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I am using VS2010, Entity Framework 4.0, and Advantage v. 10 in my application. I am trying to make a UDF I have defined in my Advantage DB available to my application code. The designer does not show the UDF under stored procs in the "Update Model from Database" wizard as I would expect it to. So I manually added the UDF to the SSDL as follows:

    <Function Name="Test" ReturnType="numeric" Aggregate="false" BuiltIn="false" NiladicFunction="false" IsComposable="true" ParameterTypeSemantics="AllowImplicitConversion">
      <Parameter Name="PartID" Type="integer" Mode="In"/>
    </Function>

I also added a CLR method stub:

    [EdmFunction("namespace.Store", "Test")]
    public static decimal Test(int partID)
    {
        throw new InvalidOperationException("Call from within an L2E query");
    }

I can see the function in my Linq-to-Entities statement; however, the generated SQL is not valid. Using ToTraceString, the UDF call looks something like this:

    "namespace.Store"."Test"("Project3"."PartID") AS "C4"

This gives me the following error:

System.Data.EntityCommandExecutionException: An error occurred while executing the command definition. See the inner exception for details. ---> Advantage.Data.Provider.AdsException: Error 7200: AQE Error: State = 42000; NativeError = 2117; [iAnywhere Solutions][Advantage SQL Engine]Unexpected token: Scalar function name should not be delimited.

It works fine if I run the generated SQL in Advantage Data Architect and correct the function name like so:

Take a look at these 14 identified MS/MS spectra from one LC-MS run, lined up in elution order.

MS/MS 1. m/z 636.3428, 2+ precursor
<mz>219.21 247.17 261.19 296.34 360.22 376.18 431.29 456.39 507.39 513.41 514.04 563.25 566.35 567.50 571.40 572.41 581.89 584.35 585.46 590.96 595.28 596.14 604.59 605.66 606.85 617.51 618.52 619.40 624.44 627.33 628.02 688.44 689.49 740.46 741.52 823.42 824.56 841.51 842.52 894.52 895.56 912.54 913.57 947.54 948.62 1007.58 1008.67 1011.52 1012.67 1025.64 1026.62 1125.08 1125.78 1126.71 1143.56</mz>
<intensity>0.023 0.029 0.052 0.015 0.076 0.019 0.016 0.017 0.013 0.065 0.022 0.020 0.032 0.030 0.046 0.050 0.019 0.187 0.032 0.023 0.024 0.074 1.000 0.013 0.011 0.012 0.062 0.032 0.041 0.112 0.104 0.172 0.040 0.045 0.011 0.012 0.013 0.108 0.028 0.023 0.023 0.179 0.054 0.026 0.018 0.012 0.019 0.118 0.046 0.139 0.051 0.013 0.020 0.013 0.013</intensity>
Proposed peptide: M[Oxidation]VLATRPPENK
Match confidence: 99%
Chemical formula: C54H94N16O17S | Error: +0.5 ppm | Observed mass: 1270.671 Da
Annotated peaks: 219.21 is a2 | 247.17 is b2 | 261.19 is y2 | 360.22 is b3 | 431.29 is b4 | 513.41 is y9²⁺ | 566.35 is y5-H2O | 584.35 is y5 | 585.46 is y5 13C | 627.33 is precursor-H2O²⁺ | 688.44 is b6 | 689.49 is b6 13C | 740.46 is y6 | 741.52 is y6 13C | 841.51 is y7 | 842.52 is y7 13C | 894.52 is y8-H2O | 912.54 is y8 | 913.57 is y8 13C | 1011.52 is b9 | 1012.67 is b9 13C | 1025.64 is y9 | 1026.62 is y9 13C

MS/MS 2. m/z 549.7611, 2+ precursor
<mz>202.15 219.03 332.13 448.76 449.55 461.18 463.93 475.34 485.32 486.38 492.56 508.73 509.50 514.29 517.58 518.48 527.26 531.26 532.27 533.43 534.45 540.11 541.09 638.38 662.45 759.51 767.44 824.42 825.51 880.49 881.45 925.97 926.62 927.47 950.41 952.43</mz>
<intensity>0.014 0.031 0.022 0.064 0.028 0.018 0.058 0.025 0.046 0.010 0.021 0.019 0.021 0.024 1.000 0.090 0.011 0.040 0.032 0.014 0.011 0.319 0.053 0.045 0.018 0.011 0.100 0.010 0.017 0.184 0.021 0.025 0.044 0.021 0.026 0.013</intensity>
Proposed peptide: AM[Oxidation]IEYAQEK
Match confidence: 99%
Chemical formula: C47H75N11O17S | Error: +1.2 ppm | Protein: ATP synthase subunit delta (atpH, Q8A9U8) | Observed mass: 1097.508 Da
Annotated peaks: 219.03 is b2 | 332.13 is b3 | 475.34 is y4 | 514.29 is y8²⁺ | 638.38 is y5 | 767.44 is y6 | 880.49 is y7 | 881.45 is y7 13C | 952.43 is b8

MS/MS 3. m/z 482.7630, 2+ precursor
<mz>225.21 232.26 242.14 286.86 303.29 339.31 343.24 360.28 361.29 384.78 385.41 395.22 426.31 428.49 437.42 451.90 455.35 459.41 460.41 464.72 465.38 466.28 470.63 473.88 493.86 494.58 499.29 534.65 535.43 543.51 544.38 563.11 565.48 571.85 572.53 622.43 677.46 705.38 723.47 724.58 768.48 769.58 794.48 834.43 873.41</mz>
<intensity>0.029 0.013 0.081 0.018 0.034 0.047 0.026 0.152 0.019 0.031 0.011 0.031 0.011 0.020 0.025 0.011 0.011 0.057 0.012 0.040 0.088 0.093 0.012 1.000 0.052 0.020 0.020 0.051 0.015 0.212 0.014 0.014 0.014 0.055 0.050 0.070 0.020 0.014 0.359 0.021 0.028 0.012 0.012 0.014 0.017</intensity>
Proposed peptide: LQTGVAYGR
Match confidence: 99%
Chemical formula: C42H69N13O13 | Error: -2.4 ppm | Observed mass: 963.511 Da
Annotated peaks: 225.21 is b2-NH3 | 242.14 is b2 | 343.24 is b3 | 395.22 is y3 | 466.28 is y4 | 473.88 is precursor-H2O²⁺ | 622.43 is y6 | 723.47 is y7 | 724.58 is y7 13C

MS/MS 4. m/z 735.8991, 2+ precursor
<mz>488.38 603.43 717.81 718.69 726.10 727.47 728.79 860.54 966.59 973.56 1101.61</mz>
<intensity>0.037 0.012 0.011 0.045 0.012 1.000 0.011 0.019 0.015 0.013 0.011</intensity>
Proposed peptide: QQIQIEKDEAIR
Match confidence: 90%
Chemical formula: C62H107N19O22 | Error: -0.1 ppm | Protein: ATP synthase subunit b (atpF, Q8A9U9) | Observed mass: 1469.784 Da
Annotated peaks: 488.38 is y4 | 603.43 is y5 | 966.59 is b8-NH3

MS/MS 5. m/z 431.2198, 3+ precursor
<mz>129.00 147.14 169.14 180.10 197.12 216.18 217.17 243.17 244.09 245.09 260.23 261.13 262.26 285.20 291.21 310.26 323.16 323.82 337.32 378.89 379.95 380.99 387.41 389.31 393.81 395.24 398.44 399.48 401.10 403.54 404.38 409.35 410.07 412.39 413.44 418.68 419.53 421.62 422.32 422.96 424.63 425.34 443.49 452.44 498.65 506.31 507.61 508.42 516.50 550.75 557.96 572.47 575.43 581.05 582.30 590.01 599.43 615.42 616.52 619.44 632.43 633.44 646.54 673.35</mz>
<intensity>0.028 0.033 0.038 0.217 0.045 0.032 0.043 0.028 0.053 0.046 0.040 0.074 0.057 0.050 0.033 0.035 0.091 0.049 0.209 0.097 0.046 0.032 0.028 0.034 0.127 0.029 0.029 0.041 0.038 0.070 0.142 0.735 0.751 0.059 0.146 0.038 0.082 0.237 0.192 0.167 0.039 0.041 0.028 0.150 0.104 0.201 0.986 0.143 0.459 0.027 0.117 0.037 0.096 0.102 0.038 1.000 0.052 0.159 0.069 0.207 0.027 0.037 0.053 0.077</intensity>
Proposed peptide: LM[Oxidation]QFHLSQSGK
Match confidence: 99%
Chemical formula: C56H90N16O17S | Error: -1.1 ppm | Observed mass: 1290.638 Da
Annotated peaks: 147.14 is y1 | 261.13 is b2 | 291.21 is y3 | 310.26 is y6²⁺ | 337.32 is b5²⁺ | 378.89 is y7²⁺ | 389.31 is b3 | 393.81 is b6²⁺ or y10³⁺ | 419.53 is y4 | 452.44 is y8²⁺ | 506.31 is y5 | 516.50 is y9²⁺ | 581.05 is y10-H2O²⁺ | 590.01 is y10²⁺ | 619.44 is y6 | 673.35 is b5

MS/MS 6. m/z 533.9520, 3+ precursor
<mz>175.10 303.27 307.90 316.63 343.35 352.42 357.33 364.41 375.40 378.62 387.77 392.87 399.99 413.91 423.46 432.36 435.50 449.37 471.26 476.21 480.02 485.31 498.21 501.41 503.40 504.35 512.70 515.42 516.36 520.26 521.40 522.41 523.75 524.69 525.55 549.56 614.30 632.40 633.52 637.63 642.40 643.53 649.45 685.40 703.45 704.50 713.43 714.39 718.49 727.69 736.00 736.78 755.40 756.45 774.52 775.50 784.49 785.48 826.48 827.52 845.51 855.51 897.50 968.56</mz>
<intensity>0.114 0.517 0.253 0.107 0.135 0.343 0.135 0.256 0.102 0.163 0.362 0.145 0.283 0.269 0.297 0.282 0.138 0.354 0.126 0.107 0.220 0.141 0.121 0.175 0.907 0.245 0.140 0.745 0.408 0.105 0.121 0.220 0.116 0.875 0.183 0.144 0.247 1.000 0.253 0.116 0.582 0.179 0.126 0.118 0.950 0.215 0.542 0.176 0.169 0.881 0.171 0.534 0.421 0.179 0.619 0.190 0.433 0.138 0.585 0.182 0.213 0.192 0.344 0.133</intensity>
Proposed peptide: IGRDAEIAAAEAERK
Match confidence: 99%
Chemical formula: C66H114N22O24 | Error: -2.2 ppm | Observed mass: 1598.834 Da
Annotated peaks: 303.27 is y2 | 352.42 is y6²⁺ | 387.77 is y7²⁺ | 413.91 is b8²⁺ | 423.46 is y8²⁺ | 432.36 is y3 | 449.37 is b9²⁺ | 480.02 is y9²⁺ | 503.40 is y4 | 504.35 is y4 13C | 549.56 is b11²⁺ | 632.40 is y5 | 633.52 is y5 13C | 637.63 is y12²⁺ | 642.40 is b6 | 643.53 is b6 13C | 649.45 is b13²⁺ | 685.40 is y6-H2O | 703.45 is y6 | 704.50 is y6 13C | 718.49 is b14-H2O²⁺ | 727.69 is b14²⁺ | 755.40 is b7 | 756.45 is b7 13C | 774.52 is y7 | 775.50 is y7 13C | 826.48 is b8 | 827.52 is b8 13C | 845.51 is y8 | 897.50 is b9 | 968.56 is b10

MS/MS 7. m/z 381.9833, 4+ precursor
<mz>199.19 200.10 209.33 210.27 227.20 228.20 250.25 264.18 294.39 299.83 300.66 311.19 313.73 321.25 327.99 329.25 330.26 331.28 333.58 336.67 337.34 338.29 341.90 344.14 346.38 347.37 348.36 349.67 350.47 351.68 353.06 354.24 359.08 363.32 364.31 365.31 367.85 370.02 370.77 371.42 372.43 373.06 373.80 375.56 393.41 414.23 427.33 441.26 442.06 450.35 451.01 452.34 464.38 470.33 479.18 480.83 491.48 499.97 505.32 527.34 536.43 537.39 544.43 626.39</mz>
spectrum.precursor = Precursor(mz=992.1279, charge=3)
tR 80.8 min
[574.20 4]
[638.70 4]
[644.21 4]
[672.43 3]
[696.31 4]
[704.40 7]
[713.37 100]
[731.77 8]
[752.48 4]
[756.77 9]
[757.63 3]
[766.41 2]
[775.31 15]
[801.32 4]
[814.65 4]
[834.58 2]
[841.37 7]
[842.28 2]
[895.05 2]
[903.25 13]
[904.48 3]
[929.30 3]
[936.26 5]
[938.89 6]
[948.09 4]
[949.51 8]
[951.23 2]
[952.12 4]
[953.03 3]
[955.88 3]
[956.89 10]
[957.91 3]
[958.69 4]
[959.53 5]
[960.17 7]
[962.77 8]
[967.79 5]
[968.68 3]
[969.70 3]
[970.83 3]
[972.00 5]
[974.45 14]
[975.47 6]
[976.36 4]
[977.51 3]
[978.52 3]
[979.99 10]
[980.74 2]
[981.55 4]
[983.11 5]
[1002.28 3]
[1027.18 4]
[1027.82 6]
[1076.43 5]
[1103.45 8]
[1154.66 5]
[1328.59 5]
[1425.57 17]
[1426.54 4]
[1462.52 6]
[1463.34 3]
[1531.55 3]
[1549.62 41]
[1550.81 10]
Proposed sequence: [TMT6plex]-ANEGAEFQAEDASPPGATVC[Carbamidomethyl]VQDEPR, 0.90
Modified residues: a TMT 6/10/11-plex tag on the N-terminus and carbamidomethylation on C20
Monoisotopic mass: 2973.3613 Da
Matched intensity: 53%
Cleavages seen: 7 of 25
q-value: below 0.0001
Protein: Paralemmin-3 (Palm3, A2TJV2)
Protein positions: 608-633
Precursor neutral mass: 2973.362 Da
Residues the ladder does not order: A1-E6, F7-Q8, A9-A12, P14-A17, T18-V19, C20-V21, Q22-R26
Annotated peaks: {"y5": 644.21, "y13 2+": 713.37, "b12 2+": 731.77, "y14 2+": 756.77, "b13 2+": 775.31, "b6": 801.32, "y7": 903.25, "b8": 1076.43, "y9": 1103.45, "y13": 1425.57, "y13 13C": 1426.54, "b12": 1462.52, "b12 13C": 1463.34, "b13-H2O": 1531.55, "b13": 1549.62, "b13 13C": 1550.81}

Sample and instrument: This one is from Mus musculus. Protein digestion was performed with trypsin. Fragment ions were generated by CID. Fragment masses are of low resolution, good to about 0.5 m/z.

Test("Project3"."PartID") AS "C4"

Is there anyway to tell Entity Framework to generate the correct SQL? Am I doing something wrong in the definition of the function in the SSDL?

Thanks in advance.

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2 Answers 2

up vote 0 down vote accepted

You need to change your function element to have BuiltIn="true". User Defined Functions are not quoted in the Advantage SQL grammar.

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I tried a lot of different combinations of the properties, but I assumed that BuiltIn meant native, system DB functions. Great stuff! –  user429994 Aug 26 '10 at 13:42

It looks good. Only thing i would recommend is to change the decimal to be nullable but i doubt that would fix the problem because then you would see a different exception. its worth a try. I do covered the function a while back.

http://weblogs.asp.net/zeeshanhirani/archive/2010/04/08/calling-user-defined-database-function-from-linq.aspx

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